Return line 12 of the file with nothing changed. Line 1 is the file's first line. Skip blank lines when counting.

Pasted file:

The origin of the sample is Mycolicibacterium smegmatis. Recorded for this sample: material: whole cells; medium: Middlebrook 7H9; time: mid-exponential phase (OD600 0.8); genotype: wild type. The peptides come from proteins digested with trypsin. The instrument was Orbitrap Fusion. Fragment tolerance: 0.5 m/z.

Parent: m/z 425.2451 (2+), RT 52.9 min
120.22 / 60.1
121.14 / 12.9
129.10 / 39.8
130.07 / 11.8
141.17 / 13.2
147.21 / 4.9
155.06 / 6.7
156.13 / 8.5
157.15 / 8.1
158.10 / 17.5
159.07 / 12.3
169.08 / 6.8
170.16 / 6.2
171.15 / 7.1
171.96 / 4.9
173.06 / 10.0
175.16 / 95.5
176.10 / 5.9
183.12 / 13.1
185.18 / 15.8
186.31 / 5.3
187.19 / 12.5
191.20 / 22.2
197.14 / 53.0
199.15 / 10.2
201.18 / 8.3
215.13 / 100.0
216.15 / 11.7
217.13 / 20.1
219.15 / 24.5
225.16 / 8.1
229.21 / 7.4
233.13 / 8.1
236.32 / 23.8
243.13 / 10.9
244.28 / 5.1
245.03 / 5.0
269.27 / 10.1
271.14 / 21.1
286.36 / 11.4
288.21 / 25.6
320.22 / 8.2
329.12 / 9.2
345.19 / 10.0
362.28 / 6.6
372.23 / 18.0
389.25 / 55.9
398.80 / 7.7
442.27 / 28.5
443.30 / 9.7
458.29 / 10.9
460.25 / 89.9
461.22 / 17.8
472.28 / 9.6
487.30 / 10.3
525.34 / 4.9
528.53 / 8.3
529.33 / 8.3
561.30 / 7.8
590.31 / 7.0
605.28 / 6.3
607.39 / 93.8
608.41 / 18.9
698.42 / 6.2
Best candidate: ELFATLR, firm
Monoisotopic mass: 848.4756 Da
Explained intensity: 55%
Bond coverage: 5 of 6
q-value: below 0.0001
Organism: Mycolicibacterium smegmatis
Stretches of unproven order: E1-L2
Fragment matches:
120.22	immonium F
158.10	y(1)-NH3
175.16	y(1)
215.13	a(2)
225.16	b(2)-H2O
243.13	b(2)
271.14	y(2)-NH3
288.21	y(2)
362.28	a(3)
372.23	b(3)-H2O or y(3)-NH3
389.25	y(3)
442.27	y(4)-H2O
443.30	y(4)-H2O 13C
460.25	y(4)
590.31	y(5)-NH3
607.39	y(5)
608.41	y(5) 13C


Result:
158.10 / 17.5